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Non Stick Chemicals Linked to Higher Cholesterol in Kids

non stick pans linked to higher cholesterol levels

Non stick chemicals could up cholesterol

Today the Archives of Pediatrics and Adolescent Medicine reports that the chemicals in “non-stick” pans and stain resistant fabrics are associated with higher cholesterol in children ages 1 to 18.

The chemicals used to make omelets easy to flip and carpets safe from spills are called Perflurochemicals (PFCs). Specifically, the scientists tested levels of  perfluorooctanoic acid (PFOA), also known as Teflon, and perfluorooctanesulfonate (PFOS), which was used as the primary ingredient in Scotchgard until it was phased out in 2000.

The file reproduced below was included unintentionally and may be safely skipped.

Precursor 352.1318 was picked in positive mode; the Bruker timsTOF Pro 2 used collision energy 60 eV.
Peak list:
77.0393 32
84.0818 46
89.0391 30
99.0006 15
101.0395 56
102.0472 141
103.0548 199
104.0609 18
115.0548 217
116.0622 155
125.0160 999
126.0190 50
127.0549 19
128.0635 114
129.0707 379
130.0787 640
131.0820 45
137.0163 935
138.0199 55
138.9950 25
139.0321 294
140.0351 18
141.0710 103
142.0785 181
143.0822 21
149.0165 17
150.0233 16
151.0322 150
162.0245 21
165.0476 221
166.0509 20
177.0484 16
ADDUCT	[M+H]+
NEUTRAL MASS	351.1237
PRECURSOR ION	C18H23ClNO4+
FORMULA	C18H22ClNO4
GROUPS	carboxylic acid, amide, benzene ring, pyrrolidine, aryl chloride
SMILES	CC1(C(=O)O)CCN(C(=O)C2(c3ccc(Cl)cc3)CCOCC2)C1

Why would Teflon and stain proofing chemicals raise cholesterol levels?

The two chemicals are considered to be “endocrine disruptors”, which means that they affect hormones in the body. The study looked at 12,000 kids and the chemicals were linked to an increase in up to 10 mg/dL. An acceptable level of total cholesterol in children is less than 170 mg/dL.

This study found a correlation between kids with higher levels of the chemicals in their blood and higher cholesterol, but it doesn’t prove that the chemicals actually caused the increase. It’s a line of research that will continue.

If you use teflon pans, definitely use a wooden spoon or teflon spatula to cook, because a metal utensil can scrape off the non-stick material and it ends up in food.

Image: Flickr/jules stonesoup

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